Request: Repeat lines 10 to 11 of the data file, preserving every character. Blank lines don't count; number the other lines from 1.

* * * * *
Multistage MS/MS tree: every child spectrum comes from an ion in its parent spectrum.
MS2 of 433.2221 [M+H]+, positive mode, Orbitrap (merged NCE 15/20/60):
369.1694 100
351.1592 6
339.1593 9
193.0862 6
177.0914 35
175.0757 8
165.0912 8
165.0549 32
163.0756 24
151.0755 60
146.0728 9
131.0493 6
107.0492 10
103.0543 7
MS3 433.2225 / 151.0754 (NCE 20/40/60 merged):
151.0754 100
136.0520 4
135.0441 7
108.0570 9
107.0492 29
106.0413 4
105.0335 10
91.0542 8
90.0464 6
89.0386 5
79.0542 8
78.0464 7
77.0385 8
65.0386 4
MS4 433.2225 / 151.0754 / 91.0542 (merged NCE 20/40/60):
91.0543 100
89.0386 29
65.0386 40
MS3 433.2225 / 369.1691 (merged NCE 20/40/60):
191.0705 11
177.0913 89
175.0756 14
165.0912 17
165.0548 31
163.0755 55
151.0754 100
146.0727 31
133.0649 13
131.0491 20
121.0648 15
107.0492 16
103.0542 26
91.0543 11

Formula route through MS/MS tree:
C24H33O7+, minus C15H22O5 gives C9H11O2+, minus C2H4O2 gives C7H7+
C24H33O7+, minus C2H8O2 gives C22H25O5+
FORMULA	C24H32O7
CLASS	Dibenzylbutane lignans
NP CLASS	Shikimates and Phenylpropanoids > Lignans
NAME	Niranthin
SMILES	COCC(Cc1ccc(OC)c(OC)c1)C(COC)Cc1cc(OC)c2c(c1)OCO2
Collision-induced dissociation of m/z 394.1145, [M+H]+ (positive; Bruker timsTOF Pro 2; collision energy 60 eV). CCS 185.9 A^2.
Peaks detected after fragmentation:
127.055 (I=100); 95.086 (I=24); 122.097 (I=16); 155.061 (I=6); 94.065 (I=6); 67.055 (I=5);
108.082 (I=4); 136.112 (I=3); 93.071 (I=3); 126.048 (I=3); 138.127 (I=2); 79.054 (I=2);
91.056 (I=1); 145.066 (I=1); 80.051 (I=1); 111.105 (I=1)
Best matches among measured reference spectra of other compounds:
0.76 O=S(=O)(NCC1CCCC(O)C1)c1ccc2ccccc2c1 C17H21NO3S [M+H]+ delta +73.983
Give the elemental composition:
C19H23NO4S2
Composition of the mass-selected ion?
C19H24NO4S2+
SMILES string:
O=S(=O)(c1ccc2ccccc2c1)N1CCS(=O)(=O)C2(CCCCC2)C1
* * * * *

165.0549 32
163.0756 24